Lewis knew the darker side of life. Perhaps that is what made his longing for joy even deeper. He had fought in WWI where he witnessed the evils of modern warfare, the loss of fellow soldiers (some were his closest friends), and the nagging sense that life is meaningless. Before the war began the seeds of despair were planted in Lewis's heart when, at age 9, he lost his mother to cancer. He called for her, but she was gone. His father's despair alienated him from his two sons (Lewis had an older brother named “Warnie.”). The collective dark night of that family's soul paved the way for Lewis to become an atheist. He reasoned that if God were good, and if God were omnipotent, then God would not have let his mother die. In his early 30s Lewis began to believe in God again, and a couple of years later he became a Christian. The wounds in his soul, however, kept him from getting too close. He turned 50 as a confirmed bachelor. Little did he know that Aslan was on the move.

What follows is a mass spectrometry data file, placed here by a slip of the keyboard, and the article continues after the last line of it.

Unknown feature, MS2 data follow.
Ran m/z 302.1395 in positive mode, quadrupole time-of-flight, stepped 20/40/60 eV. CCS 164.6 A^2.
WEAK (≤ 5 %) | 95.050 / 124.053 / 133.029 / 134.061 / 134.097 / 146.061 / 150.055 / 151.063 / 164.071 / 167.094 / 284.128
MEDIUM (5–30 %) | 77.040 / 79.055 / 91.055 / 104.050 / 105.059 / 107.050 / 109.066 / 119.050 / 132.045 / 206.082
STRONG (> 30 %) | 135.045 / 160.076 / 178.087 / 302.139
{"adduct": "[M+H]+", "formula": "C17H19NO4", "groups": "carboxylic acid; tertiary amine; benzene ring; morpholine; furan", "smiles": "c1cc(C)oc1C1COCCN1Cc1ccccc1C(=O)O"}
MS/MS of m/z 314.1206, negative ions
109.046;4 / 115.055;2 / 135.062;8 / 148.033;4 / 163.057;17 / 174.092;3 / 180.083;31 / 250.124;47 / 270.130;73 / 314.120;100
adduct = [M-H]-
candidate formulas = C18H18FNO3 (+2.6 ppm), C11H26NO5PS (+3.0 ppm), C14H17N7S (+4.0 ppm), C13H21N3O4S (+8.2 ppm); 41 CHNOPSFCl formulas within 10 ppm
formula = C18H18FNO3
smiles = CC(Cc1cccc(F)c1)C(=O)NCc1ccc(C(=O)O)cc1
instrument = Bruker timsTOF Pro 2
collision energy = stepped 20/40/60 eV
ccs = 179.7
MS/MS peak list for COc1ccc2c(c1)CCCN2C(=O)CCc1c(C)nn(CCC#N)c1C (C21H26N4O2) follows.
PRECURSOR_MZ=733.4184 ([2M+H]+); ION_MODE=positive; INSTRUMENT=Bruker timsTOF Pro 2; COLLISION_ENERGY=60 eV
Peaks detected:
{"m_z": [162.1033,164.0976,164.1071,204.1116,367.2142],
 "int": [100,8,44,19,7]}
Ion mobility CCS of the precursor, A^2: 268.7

Yes, Lewis found joy. And yes, he even found Joy! But he once again found pain. God's humor and irony began to feel like a cruel joke when Joy died of cancer. His faith shaken, the great apologist had no answers. The silence he had heard at age 9 when he called for his mother had come back with a vengeance, only this time the silence came as he longed for his wife and as he called for the God he had come to believe in, preach, and defend. He had written so profoundly about suffering in The Problem of Pain, but all the arguments in the world cannot heal a broken heart. The loss of Joy was, for a time, the loss of joy. New life began to emerge, but from what I've pieced together, Lewis died of a broken heart. It would be deceptive to leave people with the idea that Lewis's faith had failed him or that he had come reject God. Far from it. His doubts brought him to deeper insights and experiences of the richness of God and His work in this world. And God has left us a great example to follow, for God is God of all, not just the good times in life. Lewis's honesty in the face of suffering (seen clearly in A Grief Observed) has strengthened my faith by allowing me to ask the hard questions about life, paradoxically removing the incessant need to know and understand everything. Without that freedom, I don't think I could be real.